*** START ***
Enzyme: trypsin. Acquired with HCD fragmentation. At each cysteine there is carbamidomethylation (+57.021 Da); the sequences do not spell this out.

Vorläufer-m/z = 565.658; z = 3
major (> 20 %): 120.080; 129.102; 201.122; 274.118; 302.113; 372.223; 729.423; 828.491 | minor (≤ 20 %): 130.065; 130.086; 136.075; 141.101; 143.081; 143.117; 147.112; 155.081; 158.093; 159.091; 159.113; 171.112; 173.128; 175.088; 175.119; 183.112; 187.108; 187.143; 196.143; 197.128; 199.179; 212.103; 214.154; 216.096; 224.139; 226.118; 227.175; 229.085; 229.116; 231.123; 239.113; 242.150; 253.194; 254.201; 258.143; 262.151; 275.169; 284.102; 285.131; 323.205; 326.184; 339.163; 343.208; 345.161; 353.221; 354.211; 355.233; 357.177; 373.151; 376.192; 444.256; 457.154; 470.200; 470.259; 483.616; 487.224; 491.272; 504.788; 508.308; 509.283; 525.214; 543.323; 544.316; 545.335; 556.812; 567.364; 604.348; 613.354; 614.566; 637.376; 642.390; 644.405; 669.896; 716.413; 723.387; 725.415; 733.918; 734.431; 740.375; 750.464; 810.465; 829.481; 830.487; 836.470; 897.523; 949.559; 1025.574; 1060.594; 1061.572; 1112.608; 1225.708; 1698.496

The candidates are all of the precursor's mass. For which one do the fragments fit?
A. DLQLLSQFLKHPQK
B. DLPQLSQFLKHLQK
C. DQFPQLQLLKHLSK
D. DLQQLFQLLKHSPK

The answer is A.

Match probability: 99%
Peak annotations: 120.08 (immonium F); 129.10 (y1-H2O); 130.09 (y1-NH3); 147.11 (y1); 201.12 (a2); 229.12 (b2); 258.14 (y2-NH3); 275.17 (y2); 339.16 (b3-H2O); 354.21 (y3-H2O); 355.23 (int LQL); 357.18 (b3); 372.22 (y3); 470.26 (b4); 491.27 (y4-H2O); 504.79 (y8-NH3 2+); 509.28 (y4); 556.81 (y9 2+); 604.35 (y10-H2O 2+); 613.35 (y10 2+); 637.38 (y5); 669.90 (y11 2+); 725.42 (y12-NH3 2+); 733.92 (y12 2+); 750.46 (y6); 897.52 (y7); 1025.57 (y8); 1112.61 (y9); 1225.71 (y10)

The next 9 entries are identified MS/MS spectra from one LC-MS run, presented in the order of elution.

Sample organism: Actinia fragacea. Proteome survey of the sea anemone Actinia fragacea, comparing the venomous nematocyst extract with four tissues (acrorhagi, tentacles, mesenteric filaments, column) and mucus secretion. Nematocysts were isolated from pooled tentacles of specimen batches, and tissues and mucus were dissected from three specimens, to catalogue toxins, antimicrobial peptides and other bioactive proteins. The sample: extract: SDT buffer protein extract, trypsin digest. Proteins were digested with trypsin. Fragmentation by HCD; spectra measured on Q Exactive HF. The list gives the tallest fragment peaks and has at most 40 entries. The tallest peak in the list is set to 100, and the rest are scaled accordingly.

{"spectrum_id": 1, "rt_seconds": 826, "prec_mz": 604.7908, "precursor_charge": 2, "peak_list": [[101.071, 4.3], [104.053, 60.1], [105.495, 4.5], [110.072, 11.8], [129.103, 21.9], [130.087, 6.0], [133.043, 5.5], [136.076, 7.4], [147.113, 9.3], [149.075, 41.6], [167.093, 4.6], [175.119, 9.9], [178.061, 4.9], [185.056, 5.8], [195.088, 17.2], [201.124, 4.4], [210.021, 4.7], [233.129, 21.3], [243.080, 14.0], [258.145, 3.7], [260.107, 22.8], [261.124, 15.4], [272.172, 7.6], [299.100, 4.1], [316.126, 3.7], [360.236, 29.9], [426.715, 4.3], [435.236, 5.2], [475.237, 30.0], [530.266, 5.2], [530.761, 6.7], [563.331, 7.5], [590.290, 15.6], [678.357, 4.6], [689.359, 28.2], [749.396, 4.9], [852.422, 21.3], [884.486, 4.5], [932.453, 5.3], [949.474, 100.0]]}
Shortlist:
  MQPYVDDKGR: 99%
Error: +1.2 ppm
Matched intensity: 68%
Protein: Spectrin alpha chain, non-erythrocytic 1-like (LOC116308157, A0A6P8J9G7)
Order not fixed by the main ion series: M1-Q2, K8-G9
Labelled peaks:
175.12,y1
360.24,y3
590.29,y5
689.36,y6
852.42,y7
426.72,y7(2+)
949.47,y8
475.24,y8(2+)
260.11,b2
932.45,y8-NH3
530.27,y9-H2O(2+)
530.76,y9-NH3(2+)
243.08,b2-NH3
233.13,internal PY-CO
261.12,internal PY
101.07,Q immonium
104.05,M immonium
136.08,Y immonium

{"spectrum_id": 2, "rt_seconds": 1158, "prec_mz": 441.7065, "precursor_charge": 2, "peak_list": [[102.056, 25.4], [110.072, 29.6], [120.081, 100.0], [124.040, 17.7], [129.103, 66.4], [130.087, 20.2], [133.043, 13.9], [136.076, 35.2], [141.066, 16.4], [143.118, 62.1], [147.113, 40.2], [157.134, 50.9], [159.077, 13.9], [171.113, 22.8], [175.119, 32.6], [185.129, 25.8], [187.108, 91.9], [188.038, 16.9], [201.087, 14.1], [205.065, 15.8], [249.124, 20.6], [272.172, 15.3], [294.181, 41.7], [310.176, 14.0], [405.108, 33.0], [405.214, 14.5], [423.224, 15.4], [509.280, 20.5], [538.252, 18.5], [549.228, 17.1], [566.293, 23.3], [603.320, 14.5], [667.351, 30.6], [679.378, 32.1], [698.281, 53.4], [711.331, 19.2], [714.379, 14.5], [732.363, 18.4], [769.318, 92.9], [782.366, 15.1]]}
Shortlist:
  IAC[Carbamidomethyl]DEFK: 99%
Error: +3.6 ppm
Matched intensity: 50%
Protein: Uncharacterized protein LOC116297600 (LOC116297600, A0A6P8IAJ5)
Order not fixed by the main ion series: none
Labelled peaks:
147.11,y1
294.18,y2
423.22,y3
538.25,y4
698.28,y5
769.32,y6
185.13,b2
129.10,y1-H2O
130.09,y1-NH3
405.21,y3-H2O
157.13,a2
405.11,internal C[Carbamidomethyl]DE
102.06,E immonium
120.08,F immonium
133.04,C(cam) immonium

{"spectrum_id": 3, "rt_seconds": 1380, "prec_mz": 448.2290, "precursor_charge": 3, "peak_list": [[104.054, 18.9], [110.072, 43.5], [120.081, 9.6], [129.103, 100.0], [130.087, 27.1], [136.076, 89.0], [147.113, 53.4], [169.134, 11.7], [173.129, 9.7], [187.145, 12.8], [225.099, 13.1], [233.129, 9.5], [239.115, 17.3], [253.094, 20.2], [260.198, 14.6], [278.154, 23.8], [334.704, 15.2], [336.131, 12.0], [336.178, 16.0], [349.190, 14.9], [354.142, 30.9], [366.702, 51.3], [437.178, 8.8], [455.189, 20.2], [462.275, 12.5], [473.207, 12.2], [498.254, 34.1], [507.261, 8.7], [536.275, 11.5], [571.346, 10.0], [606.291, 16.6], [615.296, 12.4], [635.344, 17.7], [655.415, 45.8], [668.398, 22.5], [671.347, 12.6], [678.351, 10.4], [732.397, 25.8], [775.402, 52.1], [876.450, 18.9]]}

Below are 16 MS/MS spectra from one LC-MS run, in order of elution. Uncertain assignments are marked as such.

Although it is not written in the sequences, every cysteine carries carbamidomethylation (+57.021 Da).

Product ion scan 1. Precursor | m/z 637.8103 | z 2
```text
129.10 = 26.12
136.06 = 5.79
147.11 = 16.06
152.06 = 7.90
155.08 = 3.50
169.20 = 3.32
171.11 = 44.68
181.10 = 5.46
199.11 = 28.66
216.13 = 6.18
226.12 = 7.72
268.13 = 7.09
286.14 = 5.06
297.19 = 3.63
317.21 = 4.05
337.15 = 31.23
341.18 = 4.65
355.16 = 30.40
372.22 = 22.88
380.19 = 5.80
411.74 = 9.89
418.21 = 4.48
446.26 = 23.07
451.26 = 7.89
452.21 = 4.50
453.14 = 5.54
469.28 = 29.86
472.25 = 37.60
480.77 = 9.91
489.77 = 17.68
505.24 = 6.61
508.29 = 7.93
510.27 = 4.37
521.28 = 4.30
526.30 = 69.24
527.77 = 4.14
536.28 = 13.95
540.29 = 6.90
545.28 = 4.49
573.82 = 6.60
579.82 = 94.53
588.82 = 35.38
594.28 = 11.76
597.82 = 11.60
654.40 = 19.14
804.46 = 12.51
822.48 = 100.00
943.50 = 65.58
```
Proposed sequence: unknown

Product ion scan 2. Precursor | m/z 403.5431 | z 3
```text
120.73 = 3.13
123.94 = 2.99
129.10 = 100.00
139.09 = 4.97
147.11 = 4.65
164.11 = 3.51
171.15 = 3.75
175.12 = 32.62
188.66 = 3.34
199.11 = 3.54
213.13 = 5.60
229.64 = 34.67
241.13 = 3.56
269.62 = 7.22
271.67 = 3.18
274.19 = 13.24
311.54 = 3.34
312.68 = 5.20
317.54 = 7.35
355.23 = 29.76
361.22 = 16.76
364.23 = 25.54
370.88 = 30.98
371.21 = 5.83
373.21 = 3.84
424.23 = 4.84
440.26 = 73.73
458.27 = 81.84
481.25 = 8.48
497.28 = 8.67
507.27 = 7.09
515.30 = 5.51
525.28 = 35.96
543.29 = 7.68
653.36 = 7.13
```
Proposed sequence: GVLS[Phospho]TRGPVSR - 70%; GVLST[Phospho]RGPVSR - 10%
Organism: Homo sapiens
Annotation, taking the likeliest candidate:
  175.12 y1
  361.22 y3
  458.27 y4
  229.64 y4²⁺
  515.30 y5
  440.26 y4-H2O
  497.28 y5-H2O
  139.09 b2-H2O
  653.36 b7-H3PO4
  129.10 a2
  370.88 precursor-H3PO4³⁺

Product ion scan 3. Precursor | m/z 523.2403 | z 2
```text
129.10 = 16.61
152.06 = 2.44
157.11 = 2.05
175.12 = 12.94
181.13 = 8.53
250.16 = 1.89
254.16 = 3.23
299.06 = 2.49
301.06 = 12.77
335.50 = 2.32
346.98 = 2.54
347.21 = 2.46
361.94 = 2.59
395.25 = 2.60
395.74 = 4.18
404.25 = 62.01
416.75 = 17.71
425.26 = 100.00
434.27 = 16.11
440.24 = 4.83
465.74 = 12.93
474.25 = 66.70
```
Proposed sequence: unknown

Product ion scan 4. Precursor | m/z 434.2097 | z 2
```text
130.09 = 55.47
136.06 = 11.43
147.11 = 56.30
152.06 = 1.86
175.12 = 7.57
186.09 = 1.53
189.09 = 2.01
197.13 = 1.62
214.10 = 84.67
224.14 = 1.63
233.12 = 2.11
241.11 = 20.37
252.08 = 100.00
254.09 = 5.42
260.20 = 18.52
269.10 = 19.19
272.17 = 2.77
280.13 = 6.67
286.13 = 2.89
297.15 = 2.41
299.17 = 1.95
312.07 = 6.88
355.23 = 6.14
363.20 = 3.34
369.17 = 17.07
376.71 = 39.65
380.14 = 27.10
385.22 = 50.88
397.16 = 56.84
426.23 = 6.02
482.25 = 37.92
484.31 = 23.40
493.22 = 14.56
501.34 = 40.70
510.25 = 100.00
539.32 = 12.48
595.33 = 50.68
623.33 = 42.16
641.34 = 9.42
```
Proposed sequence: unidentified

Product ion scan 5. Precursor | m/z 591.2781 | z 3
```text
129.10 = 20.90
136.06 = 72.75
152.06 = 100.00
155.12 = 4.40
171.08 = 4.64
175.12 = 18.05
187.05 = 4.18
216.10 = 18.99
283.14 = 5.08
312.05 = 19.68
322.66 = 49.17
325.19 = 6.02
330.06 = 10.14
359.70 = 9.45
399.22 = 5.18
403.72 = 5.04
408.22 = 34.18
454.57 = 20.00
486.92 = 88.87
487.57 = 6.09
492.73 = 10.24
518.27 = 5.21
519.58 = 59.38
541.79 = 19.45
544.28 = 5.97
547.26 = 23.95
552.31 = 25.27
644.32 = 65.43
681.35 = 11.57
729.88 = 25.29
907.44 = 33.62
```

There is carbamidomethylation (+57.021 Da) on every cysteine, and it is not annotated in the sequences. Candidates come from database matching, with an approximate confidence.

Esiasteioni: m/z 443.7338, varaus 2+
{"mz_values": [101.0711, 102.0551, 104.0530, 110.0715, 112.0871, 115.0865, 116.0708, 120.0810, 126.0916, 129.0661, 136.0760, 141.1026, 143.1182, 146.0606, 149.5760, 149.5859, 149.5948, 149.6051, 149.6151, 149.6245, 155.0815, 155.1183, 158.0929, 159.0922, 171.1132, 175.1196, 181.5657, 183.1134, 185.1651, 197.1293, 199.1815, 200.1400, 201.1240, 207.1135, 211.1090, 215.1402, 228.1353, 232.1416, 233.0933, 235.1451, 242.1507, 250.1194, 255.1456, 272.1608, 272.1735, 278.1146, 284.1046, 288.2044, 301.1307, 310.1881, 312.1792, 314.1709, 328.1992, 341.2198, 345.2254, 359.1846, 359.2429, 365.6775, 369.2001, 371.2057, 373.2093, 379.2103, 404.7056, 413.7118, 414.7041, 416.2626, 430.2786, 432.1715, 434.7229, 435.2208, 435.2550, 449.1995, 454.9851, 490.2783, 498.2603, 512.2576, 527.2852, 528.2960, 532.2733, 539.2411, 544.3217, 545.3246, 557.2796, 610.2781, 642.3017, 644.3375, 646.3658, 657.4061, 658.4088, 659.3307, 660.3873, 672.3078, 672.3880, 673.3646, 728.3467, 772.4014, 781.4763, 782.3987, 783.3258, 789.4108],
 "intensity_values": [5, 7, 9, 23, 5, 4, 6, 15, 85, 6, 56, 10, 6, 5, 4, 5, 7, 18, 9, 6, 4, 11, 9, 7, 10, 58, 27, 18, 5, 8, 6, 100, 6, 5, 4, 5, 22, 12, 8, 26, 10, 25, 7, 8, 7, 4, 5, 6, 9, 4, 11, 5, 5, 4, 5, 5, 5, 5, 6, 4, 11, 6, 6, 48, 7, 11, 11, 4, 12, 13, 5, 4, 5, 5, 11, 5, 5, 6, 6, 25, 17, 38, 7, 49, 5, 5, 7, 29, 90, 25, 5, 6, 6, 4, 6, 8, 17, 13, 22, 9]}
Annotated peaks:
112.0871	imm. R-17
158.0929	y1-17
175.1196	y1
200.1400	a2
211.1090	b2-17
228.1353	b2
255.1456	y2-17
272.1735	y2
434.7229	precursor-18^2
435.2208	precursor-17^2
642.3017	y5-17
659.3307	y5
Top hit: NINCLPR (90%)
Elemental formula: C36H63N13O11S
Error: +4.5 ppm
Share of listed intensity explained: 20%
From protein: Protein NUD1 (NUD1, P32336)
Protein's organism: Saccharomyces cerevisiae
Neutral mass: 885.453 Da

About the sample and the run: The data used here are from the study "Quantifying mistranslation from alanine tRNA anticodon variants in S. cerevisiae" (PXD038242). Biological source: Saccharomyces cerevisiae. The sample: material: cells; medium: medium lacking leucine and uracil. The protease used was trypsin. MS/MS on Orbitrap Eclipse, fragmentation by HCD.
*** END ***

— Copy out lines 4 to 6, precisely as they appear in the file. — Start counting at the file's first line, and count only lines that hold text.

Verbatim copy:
The candidates are all of the precursor's mass. For which one do the fragments fit?
A. DLQLLSQFLKHPQK
B. DLPQLSQFLKHLQK